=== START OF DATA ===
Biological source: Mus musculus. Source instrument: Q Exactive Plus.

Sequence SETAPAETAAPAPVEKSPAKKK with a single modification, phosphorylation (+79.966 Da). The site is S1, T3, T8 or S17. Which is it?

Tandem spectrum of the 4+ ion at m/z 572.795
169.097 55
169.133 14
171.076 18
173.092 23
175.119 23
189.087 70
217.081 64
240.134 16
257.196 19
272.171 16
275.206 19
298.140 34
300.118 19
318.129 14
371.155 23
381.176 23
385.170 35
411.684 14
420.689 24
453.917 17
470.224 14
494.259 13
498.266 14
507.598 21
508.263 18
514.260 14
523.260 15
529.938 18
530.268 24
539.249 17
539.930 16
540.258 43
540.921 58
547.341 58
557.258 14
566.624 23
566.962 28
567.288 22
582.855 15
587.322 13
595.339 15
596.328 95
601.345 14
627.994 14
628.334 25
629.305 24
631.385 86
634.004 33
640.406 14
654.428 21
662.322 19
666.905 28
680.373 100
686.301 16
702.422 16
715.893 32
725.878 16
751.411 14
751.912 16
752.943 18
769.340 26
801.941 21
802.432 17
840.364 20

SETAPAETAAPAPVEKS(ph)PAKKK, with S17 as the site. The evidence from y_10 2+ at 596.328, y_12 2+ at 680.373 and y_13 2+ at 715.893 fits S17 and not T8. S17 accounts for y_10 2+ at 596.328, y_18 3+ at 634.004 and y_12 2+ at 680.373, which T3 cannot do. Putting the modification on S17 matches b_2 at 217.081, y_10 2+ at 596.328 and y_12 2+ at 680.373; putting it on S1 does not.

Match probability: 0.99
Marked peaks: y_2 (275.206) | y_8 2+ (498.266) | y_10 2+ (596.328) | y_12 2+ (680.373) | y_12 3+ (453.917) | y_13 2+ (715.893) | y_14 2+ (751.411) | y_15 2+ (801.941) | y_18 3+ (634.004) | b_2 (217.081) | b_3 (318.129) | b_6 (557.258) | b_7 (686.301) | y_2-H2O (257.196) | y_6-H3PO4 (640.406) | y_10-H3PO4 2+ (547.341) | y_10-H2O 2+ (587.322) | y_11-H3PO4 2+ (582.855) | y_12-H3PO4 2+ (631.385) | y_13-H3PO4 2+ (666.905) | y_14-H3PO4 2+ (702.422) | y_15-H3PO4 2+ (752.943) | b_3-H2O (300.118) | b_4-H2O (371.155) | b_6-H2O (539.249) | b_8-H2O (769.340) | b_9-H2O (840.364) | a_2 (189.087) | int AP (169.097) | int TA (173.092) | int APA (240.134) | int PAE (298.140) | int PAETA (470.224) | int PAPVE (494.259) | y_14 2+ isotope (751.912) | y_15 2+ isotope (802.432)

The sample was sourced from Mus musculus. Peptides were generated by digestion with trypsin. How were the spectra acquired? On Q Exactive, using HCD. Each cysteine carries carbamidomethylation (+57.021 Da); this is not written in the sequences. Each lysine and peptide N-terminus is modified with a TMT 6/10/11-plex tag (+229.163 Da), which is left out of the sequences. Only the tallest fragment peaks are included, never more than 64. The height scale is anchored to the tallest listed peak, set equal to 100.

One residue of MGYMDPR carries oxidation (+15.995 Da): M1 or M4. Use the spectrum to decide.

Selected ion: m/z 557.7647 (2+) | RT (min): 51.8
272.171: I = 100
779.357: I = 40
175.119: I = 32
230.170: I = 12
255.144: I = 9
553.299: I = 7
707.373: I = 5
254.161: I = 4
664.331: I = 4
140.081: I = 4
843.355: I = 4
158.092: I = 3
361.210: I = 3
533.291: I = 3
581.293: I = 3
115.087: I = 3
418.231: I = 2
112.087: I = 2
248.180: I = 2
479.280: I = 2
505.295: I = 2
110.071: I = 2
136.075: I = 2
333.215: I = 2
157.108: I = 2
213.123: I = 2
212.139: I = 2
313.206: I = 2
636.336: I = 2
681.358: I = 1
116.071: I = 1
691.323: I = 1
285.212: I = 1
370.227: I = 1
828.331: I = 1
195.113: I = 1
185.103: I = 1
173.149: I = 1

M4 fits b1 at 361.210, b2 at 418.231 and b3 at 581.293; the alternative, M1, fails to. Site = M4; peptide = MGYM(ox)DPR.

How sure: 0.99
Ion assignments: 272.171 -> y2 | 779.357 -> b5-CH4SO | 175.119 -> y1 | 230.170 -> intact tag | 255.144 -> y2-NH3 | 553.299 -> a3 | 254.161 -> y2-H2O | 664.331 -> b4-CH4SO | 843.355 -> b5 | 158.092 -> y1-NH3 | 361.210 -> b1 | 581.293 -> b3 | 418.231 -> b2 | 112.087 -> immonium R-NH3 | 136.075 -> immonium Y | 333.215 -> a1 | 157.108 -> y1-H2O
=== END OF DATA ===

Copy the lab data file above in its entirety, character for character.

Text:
Biological source: Mus musculus. Source instrument: Q Exactive Plus.

Sequence SETAPAETAAPAPVEKSPAKKK with a single modification, phosphorylation (+79.966 Da). The site is S1, T3, T8 or S17. Which is it?

Tandem spectrum of the 4+ ion at m/z 572.795
169.097 55
169.133 14
171.076 18
173.092 23
175.119 23
189.087 70
217.081 64
240.134 16
257.196 19
272.171 16
275.206 19
298.140 34
300.118 19
318.129 14
371.155 23
381.176 23
385.170 35
411.684 14
420.689 24
453.917 17
470.224 14
494.259 13
498.266 14
507.598 21
508.263 18
514.260 14
523.260 15
529.938 18
530.268 24
539.249 17
539.930 16
540.258 43
540.921 58
547.341 58
557.258 14
566.624 23
566.962 28
567.288 22
582.855 15
587.322 13
595.339 15
596.328 95
601.345 14
627.994 14
628.334 25
629.305 24
631.385 86
634.004 33
640.406 14
654.428 21
662.322 19
666.905 28
680.373 100
686.301 16
702.422 16
715.893 32
725.878 16
751.411 14
751.912 16
752.943 18
769.340 26
801.941 21
802.432 17
840.364 20

SETAPAETAAPAPVEKS(ph)PAKKK, with S17 as the site. The evidence from y_10 2+ at 596.328, y_12 2+ at 680.373 and y_13 2+ at 715.893 fits S17 and not T8. S17 accounts for y_10 2+ at 596.328, y_18 3+ at 634.004 and y_12 2+ at 680.373, which T3 cannot do. Putting the modification on S17 matches b_2 at 217.081, y_10 2+ at 596.328 and y_12 2+ at 680.373; putting it on S1 does not.

Match probability: 0.99
Marked peaks: y_2 (275.206) | y_8 2+ (498.266) | y_10 2+ (596.328) | y_12 2+ (680.373) | y_12 3+ (453.917) | y_13 2+ (715.893) | y_14 2+ (751.411) | y_15 2+ (801.941) | y_18 3+ (634.004) | b_2 (217.081) | b_3 (318.129) | b_6 (557.258) | b_7 (686.301) | y_2-H2O (257.196) | y_6-H3PO4 (640.406) | y_10-H3PO4 2+ (547.341) | y_10-H2O 2+ (587.322) | y_11-H3PO4 2+ (582.855) | y_12-H3PO4 2+ (631.385) | y_13-H3PO4 2+ (666.905) | y_14-H3PO4 2+ (702.422) | y_15-H3PO4 2+ (752.943) | b_3-H2O (300.118) | b_4-H2O (371.155) | b_6-H2O (539.249) | b_8-H2O (769.340) | b_9-H2O (840.364) | a_2 (189.087) | int AP (169.097) | int TA (173.092) | int APA (240.134) | int PAE (298.140) | int PAETA (470.224) | int PAPVE (494.259) | y_14 2+ isotope (751.912) | y_15 2+ isotope (802.432)

The sample was sourced from Mus musculus. Peptides were generated by digestion with trypsin. How were the spectra acquired? On Q Exactive, using HCD. Each cysteine carries carbamidomethylation (+57.021 Da); this is not written in the sequences. Each lysine and peptide N-terminus is modified with a TMT 6/10/11-plex tag (+229.163 Da), which is left out of the sequences. Only the tallest fragment peaks are included, never more than 64. The height scale is anchored to the tallest listed peak, set equal to 100.

One residue of MGYMDPR carries oxidation (+15.995 Da): M1 or M4. Use the spectrum to decide.

Selected ion: m/z 557.7647 (2+) | RT (min): 51.8
272.171: I = 100
779.357: I = 40
175.119: I = 32
230.170: I = 12
255.144: I = 9
553.299: I = 7
707.373: I = 5
254.161: I = 4
664.331: I = 4
140.081: I = 4
843.355: I = 4
158.092: I = 3
361.210: I = 3
533.291: I = 3
581.293: I = 3
115.087: I = 3
418.231: I = 2
112.087: I = 2
248.180: I = 2
479.280: I = 2
505.295: I = 2
110.071: I = 2
136.075: I = 2
333.215: I = 2
157.108: I = 2
213.123: I = 2
212.139: I = 2
313.206: I = 2
636.336: I = 2
681.358: I = 1
116.071: I = 1
691.323: I = 1
285.212: I = 1
370.227: I = 1
828.331: I = 1
195.113: I = 1
185.103: I = 1
173.149: I = 1

M4 fits b1 at 361.210, b2 at 418.231 and b3 at 581.293; the alternative, M1, fails to. Site = M4; peptide = MGYM(ox)DPR.

How sure: 0.99
Ion assignments: 272.171 -> y2 | 779.357 -> b5-CH4SO | 175.119 -> y1 | 230.170 -> intact tag | 255.144 -> y2-NH3 | 553.299 -> a3 | 254.161 -> y2-H2O | 664.331 -> b4-CH4SO | 843.355 -> b5 | 158.092 -> y1-NH3 | 361.210 -> b1 | 581.293 -> b3 | 418.231 -> b2 | 112.087 -> immonium R-NH3 | 136.075 -> immonium Y | 333.215 -> a1 | 157.108 -> y1-H2O